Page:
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Difficulty curves: Find the right balance and boost retention and revenue | Pocket Gamer.biz


Most gamers have experienced a game that was so easy that it became dull, or, in contrast, a game that was so difficult, the experience was more frustrating than fun. Both extremes are problematic for a title’s overall revenue and retention rates. Finding just the right balance in a game’s difficulty curve therefore is a key factor for engagement, so as a developer, it’s crucial to understand what works and what doesn’t

In this guest post, product design director at Supersonic from Unity, Guy Agiv offers insight into finding the right difficulty balance and how an efficient curve can motivate players to engage more with the game, boosting retention and revenue.

Your difficulty curve has a major role to play in preventing players from churning in your games. They show the balance between skill/resources and challenge: low difficulty is when a player’s skill exceeds the challenge of a game, and high difficulty is when the game’s challenge exceeds the player’s skill. A well-implemented difficulty curve can stop players from getting bored, motivate them to watch rewarded videos or make in-app purchases, and push them to keep progressing. That’s a lot to get right.

Why are difficulty curves important for your games?

If your game isn’t challenging enough, your players won’t be as motivated to earn rewards from rewarded videos or make IAPs.

Guy Agiv

Players engage with your game to have fun, so your job as a game developer is to give your players the best in-app experience possible. But fun is a tricky thing to solve. It’s much easier to start with what’s not fun: boredom and frustration. And nothing is more frustrating than a game that’s too difficult and keeps players from progressing. On the other hand, if a game is too easy, then the lack of challenge will bore players. Both situations will have the same result – players churning.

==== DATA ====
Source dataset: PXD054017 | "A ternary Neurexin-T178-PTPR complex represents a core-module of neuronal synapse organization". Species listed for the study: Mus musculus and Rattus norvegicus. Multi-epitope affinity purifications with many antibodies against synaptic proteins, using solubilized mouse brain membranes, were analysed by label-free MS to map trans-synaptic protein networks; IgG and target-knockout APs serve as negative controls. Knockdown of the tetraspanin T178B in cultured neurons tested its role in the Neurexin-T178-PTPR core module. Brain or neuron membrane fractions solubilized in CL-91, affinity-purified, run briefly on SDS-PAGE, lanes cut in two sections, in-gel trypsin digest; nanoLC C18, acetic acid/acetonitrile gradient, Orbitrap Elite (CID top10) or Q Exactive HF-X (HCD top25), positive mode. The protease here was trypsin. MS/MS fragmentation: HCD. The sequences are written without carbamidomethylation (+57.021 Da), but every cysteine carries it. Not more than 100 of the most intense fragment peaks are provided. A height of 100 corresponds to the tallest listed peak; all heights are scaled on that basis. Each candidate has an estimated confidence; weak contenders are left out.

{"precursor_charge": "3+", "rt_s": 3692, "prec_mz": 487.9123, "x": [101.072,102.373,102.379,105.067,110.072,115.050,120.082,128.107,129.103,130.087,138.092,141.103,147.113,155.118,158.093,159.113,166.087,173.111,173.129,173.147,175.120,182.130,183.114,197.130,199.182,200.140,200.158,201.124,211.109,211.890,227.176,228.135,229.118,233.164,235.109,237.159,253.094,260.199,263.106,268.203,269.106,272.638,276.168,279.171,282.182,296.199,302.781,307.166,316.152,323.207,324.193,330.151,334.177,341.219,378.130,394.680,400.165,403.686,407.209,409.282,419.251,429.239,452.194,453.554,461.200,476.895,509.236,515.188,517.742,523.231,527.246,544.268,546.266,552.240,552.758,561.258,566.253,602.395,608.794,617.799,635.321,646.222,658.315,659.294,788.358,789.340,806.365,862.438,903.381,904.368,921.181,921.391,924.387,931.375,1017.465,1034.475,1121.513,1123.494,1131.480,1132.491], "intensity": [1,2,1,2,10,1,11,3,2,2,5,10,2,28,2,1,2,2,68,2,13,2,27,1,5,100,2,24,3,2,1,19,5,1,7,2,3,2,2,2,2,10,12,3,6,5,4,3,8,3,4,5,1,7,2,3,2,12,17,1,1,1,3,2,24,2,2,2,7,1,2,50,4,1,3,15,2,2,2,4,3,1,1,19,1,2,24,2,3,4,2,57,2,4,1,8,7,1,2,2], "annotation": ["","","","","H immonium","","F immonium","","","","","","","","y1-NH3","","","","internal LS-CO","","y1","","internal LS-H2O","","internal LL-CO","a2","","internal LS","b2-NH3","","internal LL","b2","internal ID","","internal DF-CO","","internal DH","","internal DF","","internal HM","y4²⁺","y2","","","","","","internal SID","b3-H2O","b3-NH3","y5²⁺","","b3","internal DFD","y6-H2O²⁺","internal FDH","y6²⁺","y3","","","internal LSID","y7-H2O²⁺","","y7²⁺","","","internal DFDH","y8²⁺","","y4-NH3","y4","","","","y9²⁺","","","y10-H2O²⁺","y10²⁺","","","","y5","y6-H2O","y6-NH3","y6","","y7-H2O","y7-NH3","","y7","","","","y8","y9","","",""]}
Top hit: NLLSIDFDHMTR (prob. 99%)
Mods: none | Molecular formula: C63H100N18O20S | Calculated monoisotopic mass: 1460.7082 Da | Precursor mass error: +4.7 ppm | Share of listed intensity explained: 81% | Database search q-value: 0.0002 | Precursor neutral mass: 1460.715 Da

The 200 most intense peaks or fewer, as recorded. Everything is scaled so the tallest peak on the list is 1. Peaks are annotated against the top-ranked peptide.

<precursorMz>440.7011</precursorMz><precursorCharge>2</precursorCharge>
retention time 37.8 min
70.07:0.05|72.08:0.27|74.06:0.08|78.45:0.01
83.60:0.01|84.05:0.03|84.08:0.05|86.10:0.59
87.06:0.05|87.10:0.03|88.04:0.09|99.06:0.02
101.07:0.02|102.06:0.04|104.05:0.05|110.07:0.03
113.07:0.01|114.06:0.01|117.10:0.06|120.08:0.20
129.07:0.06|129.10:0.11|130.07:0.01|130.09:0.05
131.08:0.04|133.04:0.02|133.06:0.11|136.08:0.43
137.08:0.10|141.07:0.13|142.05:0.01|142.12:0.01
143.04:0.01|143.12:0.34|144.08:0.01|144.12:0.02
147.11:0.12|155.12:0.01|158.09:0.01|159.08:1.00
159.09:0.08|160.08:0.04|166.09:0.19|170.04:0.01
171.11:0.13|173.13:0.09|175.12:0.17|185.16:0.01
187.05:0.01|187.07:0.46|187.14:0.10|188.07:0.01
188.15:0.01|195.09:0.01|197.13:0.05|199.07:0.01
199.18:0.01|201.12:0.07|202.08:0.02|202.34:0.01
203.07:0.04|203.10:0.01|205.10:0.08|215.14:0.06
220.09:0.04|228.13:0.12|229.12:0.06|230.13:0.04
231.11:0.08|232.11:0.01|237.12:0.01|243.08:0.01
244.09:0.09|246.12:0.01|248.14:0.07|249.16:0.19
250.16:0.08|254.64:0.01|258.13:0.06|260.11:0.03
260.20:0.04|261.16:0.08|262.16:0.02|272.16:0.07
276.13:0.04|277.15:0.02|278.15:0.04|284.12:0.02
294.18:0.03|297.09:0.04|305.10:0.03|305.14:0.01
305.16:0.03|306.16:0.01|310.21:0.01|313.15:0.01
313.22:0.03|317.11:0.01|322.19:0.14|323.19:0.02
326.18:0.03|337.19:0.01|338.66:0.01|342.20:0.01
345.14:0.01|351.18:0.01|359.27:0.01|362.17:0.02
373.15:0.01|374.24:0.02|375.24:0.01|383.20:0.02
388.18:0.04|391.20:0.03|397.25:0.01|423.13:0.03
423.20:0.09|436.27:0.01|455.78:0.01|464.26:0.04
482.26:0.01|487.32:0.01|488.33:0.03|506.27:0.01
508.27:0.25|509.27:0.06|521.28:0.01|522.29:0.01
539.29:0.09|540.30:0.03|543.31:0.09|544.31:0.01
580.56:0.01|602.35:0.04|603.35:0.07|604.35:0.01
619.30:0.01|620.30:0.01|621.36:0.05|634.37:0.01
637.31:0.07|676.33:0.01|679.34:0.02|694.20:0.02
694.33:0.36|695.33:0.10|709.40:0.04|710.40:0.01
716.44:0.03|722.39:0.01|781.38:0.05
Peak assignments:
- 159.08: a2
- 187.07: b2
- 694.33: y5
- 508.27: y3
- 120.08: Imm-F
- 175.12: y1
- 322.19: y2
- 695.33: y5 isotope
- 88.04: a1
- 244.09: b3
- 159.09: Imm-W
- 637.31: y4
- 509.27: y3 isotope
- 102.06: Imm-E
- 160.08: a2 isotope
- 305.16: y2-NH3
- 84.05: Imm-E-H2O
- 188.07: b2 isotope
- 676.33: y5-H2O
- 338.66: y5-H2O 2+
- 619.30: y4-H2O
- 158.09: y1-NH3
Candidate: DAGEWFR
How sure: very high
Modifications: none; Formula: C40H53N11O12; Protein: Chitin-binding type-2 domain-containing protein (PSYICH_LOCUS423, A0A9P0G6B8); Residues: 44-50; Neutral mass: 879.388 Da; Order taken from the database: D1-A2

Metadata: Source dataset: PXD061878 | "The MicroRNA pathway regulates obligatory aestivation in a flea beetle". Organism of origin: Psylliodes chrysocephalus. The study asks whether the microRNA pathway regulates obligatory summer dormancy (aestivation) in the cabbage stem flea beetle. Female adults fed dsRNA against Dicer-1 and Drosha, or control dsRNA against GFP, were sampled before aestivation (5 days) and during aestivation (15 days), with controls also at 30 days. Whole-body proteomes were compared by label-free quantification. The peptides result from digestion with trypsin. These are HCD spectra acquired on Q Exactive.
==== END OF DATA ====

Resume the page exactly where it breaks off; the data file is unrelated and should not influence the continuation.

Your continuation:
The level of difficulty can have a big impact on your game’s revenue. If your game isn’t challenging enough, your players won’t be as motivated to earn rewards from rewarded videos or make IAPs. But if your game is too difficult, players might feel like your rewarded videos or IAPs are a waste of their money and time. Again, both situations have the same result – a failure to motivate, retain and monetise players.

So what does a well-implemented difficulty curve look like?

The optimal difficulty curve puts your players into a ‘flow state,’ where the difficulty level starts slightly above the player’s skill but not so tough as to feel insurmountable. Without the initial challenge, the player won’t get the satisfaction of progressing past it, but to avoid frustration, the challenge should still remain within their reach.

We can map out this flow state by using “challenge” as the Y axis and “skills/resources” as the X axis. Where X exceeds Y, we enter the boredom zone. Where Y exceeds X, we enter the frustration zone. The flow state is where the player is neither in the boredom nor frustration zone. To keep players in the flow state, match the game’s difficulty level to the skill level players have as they progress. It’s important to note that while the principles may be the same, there is no one-size-fits-all difficulty curve for every genre.

If you see that your retention rate dips after a specific level in the game, the difficulty level at that point is likely too high

Guy Agiv

How to spot when your difficulty curve isn’t working

Two core metrics will help you identify problematic points in your difficulty curve – the retention and completion rates. With retention, you can identify the levels where your players are churning, while the completion rate will help you see where users are completing levels too quickly.